Keep in mind what your story is, and what it is not.
Your story is:
Your story is not:
The key to focus when it comes to storytelling is practice. You’ve probably been telling parts of your story to people for a while now without really realizing it. Don’t force it on your customers when you’re speaking face to face, but if it comes up naturally in the course of a sales process, open up. Eventually, telling your story will become second nature, and an intrinsic part of your business interactions.
Yes, your story is about you, but keep in mind that it should also speak to and involve your customers. Don’t forget about including them. There are a few easy ways to do this.
This is where the solution part of your story comes in. Ultimately, every business exists because it aims to provide a better answer to a common problem. You have to weave in how and why you are ideally suited to provide the best solution for the buyer’s needs. Customers are seeking an answer, and your story should include how and why yours is the one that will best meet their needs.
You may have started up your business without having any advanced skills in your industry. You may have had a career in an entirely different field. That’s okay, and it’s nothing to shy away from. You can and should still make it clear to customers that you’re an expert at what you do.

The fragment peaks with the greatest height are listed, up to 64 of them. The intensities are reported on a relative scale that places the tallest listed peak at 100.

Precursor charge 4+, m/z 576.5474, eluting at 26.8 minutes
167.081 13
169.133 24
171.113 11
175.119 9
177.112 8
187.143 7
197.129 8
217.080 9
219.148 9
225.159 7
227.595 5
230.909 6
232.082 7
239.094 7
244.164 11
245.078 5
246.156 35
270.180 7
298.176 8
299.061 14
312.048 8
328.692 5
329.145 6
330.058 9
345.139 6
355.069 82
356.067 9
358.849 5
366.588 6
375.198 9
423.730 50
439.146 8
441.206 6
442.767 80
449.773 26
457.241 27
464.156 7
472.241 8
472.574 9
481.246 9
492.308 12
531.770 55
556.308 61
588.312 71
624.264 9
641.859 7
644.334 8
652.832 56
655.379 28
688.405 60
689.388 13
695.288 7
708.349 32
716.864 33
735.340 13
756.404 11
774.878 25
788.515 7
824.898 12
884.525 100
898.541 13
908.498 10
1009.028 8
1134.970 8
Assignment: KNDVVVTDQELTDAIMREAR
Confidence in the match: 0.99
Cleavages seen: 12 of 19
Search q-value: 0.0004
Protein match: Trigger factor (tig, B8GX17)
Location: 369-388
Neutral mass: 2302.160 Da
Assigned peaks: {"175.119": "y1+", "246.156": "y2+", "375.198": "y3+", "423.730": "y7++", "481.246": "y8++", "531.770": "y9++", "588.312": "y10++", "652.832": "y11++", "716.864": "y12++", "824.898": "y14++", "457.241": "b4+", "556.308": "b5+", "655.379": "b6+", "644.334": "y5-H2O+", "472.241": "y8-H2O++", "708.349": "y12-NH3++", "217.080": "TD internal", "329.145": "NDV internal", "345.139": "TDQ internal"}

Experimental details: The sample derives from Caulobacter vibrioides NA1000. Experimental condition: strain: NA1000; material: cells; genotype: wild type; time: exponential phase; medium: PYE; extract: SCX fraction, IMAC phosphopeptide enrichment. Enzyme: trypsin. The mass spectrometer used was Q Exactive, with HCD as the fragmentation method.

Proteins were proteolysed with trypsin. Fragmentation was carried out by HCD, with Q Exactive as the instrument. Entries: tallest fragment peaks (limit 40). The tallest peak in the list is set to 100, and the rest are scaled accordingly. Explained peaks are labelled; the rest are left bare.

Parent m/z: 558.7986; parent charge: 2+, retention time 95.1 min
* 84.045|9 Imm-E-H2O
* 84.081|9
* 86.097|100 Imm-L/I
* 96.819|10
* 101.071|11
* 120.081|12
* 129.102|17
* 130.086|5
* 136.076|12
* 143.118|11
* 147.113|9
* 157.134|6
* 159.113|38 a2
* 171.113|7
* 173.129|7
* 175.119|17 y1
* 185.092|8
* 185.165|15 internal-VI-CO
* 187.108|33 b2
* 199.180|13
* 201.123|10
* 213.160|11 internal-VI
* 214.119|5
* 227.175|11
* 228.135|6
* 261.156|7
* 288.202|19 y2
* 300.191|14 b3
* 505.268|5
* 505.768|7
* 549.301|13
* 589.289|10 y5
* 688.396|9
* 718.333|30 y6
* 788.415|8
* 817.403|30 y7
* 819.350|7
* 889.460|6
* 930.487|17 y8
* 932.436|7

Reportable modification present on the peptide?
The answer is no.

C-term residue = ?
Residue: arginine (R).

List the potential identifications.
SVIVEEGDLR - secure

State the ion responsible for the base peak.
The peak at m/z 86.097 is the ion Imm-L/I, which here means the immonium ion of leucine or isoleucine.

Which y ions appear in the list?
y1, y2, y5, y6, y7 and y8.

One way that you can do that is by demonstrating your passion for the services you provide. If you’re enthusiastic about it, you’ll show them that you really care about what you do. Experience is important, but it only comes with time. When you’re just starting out, you need to be passionate. There’s likely something in your background that can convince customers you’re well qualified to meet their needs, and hopefully even exceed their expectations.
When your customers can empathize with you, they’ll want to help you and see you succeed. Don’t strip out the elements of your story that will appeal to people on an emotional level. If you struggled at different points, those parts could be worth including. It may be one of the pivotal moments in the creation or continued success of your business. Sharing how you’ve overcome challenges demonstrates your commitment, and it can inspire customers, too.
As with anything, the more that you work on your storytelling skills, the more naturally they’ll come. Over time, your story will become a core element of your business identity, inspiring not only customers but also your employees and future hires. The benefits of being an effective storyteller extend beyond making a sale. It can be an incredible tool for growing your business and building your brand over the years.
Corey Philip is an 8 figure home service industry entrepreneur and founder of HomeProSuccess.com — an online resource focused on the growth and marketing of trades businesses.